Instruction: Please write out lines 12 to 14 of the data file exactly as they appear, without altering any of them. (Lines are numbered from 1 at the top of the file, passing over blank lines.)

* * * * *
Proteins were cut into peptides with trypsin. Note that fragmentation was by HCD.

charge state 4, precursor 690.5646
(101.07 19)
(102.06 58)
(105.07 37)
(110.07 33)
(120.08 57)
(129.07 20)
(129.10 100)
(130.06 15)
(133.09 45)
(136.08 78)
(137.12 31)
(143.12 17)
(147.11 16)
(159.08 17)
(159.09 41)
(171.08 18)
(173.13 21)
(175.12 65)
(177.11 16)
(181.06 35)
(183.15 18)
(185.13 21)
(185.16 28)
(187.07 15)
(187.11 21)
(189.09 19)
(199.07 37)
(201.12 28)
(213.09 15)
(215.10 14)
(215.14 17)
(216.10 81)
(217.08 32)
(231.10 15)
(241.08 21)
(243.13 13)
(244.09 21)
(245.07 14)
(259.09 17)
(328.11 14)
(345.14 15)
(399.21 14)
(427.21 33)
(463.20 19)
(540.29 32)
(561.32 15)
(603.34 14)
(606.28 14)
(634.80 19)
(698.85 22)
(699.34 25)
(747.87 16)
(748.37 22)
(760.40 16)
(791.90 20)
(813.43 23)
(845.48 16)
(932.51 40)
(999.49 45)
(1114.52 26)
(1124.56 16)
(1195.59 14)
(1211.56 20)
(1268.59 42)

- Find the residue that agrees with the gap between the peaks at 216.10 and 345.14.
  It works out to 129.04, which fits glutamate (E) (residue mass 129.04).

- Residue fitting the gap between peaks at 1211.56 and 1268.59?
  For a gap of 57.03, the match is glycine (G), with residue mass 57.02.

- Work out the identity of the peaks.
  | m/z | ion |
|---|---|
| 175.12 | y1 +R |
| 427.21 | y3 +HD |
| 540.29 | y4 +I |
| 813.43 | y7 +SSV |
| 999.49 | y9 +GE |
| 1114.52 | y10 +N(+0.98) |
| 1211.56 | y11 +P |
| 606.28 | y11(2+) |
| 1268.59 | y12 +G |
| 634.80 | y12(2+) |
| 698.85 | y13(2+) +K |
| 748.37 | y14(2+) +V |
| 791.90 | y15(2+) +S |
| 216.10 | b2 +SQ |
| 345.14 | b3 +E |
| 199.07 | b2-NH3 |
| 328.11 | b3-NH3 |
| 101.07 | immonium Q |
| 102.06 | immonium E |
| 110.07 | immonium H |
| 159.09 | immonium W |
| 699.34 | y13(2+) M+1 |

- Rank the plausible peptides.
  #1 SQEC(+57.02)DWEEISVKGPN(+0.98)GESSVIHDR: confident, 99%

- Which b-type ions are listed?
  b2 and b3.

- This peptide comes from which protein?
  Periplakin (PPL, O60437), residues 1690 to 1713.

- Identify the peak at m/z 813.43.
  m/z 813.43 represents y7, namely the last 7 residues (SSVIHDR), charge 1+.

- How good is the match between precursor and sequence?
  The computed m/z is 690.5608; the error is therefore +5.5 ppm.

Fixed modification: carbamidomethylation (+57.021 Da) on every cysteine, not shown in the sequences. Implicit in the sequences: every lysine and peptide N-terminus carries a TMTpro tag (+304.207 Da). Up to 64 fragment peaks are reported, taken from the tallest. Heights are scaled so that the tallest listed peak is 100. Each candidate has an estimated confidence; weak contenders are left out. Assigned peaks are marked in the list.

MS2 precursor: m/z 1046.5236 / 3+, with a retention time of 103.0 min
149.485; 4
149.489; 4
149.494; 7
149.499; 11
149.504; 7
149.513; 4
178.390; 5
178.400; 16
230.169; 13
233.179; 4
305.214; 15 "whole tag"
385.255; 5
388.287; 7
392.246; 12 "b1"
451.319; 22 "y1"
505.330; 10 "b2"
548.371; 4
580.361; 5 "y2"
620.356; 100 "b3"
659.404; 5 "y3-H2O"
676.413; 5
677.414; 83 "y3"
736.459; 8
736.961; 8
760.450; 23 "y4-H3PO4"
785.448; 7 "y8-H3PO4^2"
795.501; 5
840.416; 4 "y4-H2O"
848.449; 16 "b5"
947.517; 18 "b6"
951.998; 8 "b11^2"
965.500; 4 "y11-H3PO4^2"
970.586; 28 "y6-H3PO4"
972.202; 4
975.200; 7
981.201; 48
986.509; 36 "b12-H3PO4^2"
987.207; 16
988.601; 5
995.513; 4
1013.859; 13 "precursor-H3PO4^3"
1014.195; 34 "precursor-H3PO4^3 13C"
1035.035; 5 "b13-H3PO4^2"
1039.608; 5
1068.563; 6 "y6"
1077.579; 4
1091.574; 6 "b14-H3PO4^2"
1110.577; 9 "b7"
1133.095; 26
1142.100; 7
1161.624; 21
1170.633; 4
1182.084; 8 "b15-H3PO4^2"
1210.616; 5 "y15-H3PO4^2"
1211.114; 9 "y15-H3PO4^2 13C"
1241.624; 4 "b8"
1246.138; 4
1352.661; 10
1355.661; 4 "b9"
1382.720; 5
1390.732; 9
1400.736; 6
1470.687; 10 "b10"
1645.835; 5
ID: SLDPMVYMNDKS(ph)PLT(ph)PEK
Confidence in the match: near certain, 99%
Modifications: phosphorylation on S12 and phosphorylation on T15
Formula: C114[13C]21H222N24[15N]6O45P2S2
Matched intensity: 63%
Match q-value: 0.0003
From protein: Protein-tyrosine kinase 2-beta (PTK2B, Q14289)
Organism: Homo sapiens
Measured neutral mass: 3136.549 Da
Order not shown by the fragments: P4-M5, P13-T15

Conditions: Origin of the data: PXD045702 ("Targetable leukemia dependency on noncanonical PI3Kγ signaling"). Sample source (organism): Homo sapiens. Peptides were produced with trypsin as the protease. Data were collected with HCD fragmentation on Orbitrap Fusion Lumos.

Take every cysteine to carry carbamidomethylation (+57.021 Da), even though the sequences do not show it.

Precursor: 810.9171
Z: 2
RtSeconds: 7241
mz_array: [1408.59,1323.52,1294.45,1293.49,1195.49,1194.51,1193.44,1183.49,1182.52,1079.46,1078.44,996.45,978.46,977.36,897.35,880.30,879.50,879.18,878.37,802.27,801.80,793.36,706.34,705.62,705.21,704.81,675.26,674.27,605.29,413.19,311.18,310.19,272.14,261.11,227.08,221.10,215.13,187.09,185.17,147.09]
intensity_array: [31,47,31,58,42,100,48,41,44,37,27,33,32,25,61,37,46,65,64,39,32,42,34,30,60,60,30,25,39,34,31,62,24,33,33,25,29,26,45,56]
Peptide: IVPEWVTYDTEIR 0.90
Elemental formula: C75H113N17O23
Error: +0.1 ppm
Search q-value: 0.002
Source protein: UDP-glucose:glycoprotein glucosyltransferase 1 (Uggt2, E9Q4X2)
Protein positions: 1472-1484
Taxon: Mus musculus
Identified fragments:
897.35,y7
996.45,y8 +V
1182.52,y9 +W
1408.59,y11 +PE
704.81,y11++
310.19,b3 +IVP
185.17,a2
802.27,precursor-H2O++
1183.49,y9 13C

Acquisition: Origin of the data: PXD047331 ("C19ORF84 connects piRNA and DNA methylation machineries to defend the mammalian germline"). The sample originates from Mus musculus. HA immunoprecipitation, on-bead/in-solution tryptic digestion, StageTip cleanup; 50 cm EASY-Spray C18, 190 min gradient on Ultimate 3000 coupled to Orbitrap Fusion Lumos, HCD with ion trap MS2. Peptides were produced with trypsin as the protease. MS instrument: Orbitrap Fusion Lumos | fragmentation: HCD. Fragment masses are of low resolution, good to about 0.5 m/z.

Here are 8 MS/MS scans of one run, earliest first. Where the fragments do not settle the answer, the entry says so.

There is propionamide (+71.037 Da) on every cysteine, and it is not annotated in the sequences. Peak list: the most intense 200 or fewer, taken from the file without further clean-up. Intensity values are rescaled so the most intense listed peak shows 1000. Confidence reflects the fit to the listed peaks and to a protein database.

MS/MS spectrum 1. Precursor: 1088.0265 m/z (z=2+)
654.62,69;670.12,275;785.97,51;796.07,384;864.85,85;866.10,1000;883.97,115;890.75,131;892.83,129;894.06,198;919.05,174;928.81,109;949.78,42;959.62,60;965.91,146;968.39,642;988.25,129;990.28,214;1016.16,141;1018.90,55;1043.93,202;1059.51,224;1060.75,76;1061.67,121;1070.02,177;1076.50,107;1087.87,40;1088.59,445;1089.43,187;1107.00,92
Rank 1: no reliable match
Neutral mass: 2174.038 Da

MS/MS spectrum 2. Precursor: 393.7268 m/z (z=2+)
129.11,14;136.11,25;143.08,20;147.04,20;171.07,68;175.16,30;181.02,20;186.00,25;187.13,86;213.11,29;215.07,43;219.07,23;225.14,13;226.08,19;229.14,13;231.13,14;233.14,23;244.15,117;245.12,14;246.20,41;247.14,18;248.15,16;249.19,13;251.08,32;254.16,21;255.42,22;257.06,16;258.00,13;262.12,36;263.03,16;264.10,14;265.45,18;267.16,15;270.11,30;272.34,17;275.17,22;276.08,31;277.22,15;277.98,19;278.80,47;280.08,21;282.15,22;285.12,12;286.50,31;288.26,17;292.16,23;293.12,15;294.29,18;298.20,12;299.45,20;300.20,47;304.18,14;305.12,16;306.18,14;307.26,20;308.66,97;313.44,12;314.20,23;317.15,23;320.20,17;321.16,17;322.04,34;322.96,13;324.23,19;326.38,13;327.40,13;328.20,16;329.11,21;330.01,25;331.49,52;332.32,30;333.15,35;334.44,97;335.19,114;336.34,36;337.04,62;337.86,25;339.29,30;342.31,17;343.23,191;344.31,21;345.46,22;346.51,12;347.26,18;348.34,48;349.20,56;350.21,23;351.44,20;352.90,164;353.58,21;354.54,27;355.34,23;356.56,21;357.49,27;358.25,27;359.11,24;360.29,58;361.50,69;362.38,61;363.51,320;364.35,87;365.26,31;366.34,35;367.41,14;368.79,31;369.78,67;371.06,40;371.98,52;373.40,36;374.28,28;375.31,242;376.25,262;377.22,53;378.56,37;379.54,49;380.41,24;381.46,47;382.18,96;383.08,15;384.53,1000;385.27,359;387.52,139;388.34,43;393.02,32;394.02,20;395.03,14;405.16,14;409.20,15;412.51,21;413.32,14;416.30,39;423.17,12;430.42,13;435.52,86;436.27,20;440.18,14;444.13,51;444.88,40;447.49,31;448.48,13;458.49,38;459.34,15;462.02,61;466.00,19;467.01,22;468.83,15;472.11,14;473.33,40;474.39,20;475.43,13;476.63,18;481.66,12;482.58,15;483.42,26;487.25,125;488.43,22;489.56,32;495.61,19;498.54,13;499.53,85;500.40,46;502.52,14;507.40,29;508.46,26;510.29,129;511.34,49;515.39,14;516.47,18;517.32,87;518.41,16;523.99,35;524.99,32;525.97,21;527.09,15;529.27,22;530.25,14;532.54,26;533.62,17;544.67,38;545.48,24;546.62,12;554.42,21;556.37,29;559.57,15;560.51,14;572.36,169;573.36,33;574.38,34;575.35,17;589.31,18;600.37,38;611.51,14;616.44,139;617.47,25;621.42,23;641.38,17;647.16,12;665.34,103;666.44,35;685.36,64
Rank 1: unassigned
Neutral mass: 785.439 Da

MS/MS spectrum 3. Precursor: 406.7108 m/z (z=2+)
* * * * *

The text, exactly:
(136.08 78)
(137.12 31)
(143.12 17)